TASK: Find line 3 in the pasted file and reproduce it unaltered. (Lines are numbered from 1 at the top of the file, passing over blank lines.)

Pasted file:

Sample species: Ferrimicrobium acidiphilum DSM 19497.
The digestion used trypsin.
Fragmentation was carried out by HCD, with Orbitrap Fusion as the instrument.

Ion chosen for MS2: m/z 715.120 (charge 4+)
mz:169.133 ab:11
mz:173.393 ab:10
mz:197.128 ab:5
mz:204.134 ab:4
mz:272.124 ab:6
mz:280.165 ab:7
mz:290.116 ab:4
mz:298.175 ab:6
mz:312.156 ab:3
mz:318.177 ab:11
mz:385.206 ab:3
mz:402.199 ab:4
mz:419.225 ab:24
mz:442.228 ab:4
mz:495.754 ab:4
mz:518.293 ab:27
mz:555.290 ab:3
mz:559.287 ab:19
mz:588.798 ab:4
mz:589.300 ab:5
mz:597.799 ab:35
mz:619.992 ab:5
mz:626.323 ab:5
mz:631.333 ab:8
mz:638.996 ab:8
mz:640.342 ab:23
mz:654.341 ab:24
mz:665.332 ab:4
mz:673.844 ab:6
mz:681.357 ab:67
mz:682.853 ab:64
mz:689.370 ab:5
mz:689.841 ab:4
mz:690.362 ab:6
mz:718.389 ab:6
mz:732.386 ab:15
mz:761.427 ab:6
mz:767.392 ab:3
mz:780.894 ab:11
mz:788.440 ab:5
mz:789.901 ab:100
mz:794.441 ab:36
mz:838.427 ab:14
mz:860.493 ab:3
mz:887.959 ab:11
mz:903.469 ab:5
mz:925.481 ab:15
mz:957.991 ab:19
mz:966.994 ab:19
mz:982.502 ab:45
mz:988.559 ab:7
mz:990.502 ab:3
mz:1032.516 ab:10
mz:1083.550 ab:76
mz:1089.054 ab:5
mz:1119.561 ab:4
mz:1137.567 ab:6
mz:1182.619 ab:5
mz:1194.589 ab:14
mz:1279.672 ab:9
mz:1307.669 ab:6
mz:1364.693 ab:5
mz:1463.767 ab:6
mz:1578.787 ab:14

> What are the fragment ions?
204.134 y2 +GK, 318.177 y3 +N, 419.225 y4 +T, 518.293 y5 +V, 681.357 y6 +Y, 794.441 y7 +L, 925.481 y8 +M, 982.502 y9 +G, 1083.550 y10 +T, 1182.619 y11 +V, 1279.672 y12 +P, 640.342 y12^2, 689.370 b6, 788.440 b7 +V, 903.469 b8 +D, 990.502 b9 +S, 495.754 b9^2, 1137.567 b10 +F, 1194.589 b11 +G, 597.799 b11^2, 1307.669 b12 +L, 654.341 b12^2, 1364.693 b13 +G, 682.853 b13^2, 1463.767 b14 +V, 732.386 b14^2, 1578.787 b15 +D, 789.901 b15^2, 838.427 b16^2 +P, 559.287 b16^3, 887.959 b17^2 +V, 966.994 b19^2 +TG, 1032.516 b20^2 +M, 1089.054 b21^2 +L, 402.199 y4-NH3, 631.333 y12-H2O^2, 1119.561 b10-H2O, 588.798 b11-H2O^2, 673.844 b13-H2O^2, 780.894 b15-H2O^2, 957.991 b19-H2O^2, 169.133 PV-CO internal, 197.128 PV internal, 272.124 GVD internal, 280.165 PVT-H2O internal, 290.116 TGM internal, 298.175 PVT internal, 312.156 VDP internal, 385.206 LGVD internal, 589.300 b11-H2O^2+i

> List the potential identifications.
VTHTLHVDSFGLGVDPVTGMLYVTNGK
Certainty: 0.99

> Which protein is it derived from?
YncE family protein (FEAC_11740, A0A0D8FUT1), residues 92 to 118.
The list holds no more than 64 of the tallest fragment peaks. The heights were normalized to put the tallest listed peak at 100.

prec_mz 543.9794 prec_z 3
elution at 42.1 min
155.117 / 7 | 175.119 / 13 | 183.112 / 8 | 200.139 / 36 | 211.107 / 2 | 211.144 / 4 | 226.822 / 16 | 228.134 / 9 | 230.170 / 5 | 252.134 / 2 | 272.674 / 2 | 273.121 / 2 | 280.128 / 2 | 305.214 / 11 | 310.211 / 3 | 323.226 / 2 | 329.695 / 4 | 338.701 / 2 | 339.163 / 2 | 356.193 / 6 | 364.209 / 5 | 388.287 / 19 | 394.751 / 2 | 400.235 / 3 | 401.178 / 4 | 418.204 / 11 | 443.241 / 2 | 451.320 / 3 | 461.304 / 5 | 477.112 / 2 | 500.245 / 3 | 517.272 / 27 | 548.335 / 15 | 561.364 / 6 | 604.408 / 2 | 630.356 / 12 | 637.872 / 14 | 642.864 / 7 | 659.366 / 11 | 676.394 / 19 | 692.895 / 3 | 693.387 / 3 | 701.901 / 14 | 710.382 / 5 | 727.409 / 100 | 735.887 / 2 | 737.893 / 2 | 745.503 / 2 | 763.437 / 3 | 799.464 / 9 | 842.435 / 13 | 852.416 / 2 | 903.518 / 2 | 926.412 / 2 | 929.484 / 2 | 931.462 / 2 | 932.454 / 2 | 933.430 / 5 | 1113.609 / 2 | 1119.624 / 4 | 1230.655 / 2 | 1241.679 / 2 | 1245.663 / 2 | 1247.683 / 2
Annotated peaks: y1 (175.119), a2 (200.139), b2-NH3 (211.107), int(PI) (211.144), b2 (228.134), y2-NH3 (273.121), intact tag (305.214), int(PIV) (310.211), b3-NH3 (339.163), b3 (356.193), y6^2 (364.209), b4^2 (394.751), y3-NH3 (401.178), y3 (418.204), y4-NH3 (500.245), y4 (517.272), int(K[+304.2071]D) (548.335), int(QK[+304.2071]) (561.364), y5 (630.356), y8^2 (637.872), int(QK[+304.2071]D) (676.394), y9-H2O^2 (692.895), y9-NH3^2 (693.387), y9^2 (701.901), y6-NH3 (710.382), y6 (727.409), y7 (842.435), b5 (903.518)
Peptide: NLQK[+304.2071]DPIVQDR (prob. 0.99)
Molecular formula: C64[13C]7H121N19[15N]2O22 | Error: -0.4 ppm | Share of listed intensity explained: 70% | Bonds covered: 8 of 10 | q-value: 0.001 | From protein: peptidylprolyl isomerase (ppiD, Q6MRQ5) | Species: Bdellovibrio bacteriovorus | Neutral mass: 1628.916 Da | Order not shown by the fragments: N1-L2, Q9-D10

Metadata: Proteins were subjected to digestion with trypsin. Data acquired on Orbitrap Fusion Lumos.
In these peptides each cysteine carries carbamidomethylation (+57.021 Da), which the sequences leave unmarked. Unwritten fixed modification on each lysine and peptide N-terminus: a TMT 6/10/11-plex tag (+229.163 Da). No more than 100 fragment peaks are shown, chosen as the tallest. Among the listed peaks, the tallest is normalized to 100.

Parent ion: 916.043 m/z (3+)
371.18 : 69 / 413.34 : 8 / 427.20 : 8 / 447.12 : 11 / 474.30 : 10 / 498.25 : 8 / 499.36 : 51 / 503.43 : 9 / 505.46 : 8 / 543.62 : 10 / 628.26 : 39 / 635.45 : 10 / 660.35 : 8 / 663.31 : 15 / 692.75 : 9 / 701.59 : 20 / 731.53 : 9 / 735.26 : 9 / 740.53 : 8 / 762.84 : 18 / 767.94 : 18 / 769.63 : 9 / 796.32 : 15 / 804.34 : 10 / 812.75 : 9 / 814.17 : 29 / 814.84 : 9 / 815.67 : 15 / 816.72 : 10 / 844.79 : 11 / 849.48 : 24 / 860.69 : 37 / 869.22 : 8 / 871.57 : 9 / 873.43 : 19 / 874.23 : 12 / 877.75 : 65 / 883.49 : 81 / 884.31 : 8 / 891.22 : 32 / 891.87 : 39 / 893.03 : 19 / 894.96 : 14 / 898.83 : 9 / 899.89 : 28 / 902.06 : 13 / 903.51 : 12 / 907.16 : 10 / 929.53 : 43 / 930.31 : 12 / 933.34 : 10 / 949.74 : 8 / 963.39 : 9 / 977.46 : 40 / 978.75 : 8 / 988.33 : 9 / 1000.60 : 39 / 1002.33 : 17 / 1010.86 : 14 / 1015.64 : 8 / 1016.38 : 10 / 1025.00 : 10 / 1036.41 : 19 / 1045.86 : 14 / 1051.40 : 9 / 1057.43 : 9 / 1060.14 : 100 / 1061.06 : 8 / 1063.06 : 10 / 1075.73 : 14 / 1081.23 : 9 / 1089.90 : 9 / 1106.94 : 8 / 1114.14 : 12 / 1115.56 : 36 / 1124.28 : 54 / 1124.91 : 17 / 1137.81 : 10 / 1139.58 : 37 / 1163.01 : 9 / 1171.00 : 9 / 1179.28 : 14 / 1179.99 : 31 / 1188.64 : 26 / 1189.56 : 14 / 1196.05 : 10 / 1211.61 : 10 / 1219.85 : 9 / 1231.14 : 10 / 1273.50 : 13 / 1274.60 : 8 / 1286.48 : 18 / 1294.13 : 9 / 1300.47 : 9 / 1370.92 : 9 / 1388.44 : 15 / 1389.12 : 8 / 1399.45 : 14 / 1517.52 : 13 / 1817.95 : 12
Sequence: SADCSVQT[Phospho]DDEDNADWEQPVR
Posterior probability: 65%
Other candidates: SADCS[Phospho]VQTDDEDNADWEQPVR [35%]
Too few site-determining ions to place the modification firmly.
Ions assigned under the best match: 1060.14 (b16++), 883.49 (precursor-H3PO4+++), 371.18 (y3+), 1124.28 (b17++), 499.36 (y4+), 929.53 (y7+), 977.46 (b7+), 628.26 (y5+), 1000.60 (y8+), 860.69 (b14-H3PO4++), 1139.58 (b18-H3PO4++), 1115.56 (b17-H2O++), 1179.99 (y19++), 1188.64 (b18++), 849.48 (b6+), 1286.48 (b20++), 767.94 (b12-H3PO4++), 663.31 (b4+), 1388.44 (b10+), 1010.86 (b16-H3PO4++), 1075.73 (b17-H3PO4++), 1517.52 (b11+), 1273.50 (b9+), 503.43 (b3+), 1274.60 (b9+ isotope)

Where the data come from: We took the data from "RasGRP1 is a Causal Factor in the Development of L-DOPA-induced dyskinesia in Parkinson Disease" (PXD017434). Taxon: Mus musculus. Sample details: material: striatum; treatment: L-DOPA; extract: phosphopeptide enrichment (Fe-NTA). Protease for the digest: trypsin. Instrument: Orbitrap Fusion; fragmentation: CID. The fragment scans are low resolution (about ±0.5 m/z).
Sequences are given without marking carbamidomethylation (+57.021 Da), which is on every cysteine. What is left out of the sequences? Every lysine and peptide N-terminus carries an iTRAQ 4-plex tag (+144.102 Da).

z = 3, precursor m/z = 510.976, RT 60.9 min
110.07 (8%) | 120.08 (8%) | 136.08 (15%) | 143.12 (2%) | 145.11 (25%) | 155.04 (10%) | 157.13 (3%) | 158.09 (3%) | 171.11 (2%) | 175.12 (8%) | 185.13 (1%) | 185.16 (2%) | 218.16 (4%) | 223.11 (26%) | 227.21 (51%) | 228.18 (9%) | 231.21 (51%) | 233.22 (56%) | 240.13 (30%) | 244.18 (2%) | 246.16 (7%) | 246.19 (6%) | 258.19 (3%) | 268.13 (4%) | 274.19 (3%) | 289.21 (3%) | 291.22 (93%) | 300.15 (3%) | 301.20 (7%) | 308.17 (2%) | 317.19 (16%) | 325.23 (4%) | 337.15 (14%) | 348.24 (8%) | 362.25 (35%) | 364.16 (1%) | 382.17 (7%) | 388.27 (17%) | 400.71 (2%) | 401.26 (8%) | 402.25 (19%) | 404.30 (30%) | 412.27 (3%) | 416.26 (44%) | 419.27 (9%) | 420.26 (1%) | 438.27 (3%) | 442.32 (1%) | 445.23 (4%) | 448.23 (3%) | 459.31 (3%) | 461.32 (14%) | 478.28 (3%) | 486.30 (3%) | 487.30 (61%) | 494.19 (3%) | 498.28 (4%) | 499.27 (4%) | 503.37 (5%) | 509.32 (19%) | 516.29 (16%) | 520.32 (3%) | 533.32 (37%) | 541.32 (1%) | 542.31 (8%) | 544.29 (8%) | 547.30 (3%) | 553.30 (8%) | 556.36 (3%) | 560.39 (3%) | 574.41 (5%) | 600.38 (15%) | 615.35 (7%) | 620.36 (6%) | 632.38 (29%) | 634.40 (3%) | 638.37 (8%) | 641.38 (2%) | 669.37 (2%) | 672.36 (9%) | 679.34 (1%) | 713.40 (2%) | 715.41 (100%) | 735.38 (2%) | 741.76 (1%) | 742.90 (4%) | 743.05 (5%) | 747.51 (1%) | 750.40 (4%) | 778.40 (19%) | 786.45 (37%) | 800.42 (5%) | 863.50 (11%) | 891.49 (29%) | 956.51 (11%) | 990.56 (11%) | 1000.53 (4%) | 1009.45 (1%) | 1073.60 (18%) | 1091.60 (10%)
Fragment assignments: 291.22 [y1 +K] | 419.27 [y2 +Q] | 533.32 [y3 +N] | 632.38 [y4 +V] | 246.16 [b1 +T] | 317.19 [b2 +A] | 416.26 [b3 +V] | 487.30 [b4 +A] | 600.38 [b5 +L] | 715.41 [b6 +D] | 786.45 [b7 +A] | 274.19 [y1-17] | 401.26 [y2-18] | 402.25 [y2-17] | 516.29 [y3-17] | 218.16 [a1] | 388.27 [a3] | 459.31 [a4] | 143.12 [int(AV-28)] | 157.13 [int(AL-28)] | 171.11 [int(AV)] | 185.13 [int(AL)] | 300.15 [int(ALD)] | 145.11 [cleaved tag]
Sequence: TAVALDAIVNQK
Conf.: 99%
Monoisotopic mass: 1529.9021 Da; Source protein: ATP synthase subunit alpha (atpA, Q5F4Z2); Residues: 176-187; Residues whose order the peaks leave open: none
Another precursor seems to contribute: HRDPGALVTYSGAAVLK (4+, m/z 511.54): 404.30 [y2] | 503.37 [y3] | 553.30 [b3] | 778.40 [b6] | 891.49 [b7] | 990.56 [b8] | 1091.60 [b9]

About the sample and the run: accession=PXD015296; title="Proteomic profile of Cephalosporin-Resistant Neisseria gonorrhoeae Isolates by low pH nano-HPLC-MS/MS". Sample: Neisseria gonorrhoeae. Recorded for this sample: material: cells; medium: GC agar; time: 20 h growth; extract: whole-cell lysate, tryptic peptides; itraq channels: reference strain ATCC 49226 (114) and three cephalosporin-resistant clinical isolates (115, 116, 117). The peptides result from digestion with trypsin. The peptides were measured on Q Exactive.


Fragmentation was carried out by HCD, with Orbitrap Fusion as the instrument.